To make sure that you boot with a functional network, you can login with the root, you have an working ssh daemon, etc, we have to make some small adjustments first:

  • edit $RPI_ROOT/etc/shadow and reset root password: root::10770:0:::::
  • edit $RPI_ROOT/etc/conf.d/net and add the following lines:
  • edit $RPI_ROOT/etc/fstab and adjust the mount points to match the virtual disk (/dev/sda):
#                                           <dump/pass>
/dev/sda1               /boot           auto            noauto,noatime  1 2
/dev/sda3               /               ext4            noatime         0 1
/dev/sda2               none            swap            sw              0 0
  • edit $RPI_ROOT/etc/conf.d/hostname and adjust the system name: hostname="rpi-gentoo"
  • edit $RPI_ROOT/etc/conf.d/hwclock and adjust the guest clock according to your host hwclock
  • copy your timezone to $RPI_ROOT/etc/: cp $RPI_ROOT/usr/share/zoneinfo/XXX etc/localtime, where XXX coresponds to your timezone (eg. Europe/Stockholm); edit also /etc/timezone and add the zone name (eg. Europe/Stockholm)
  • if necessary adjust you keymaps at $RPI_ROOT/etc/conf.d/keymaps
  • comment "s0:12345:respawn..." console in $RPI_ROOT/etc/inittab

Note: if you are going to deploy this image on a SDHC card then you should replace the /dev/sda/* (on $RPI_ROOT/etc/fstab) with /dev/mmcblk0/*.

Compile the kernel

So far we have deployed the required Gentoo files. Next step will be to build a qemu kernel for our ARM cpu that will allow us to run this Linux on a qemu emulator. If you plan to compile the kernel for the real thing (BCM2835 hardware) the procedure is quite the same (I will make a note where they differ). For this we need a cross-toolchain that allows us to compile ARM code on a X86 platform.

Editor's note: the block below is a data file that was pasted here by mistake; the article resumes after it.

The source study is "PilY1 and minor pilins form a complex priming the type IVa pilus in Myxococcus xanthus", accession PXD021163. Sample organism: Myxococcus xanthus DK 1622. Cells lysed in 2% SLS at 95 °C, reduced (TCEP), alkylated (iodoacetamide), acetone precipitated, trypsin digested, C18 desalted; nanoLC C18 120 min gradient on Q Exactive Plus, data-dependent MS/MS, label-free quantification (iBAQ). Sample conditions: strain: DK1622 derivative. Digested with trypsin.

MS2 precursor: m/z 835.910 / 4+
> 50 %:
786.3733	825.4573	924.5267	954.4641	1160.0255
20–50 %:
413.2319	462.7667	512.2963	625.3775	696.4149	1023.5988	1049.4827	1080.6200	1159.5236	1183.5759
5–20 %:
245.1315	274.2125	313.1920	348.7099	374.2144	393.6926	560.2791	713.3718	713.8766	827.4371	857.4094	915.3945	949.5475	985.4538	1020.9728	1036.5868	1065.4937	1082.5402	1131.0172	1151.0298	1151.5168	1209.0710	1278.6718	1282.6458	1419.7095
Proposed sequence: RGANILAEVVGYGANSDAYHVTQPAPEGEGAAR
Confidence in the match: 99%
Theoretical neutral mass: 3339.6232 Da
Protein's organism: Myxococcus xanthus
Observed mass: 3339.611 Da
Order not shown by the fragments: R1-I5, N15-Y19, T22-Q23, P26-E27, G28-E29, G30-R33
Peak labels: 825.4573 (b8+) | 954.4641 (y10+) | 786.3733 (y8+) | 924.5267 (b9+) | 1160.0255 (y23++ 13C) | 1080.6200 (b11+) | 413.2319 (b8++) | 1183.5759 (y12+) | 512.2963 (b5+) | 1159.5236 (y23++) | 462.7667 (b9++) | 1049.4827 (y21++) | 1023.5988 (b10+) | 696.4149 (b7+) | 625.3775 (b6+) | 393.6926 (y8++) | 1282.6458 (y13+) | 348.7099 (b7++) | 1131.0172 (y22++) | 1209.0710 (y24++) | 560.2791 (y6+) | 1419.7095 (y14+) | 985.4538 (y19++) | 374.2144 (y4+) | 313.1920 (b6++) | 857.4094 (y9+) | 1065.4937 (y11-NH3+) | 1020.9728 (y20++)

At first I have tried the sys-devel/crossdev toolchain builder but every time there was something that didn't worked out of the box. I thought that maybe it's something about my system so I've tried to install a a fresh copy of Gentoo (on a virtual machine, of course :o) but nothing helped. If you instead prefer doing the old way (i.e. manually) then try this link first.

Finally I found an working alternative to those one, it's called sys-devel/ct-ng and it works like a charm:

mkdir /tmp/work "amp;"amp; cd /tmp/work
ct-ng list-samples # the list of samples/profiles
ct-ng show-armv6-rpi-linux-gnueabi # pick your sample, I chose Raspberry Pi
ct-ng armv6-rpi-linux-gnueabi # configure the sample we are using
# ct-ng menuconfig
ct-ng build # build a cross toolchain based on our chosen sample
export PATH=${PATH}:${HOME}/x-tools/armv6-rpi-linux-gnueabi/bin
armv6-rpi-linux-gnueabi-gcc -v # test it!

Note: if the toolchain sample you choose is not pre-configured as you wish, then before running "ct-ng build" you can run "ct-ng menuconfig" and tune your toolchain as needed. More here.

Once your cross-toolchain is built we are ready to compile the kernel. But wait! First we have to grab its source from Internet/github.

cd /tmp/
git clone
wget -O /tmp/linux-arm.patch
patch -p1 -d ./ < /tmp/linux-arm.patch

Now that we have the kernel source code we are ready to compile the kernel (make sure that you check also kernel Device Drivers -> Real Time Clock settings) :

mkdir /tmp/modules "" cd /tmp/linux
make ARCH=arm versatile_defconfig
make ARCH=arm menuconfig
make ARCH=arm -j2
make ARCH=arm INSTALL_MOD_PATH=../modules modules_install
export RPI_KERNEL=arch/arm/boot/zImage

Note: if you are going to compile the kernel for the real thing then you should use bcmrpi_cutdown_defconfig default configuration instead of versatile_defconfig above. See more on your linux/arch/arm/configs/ folder.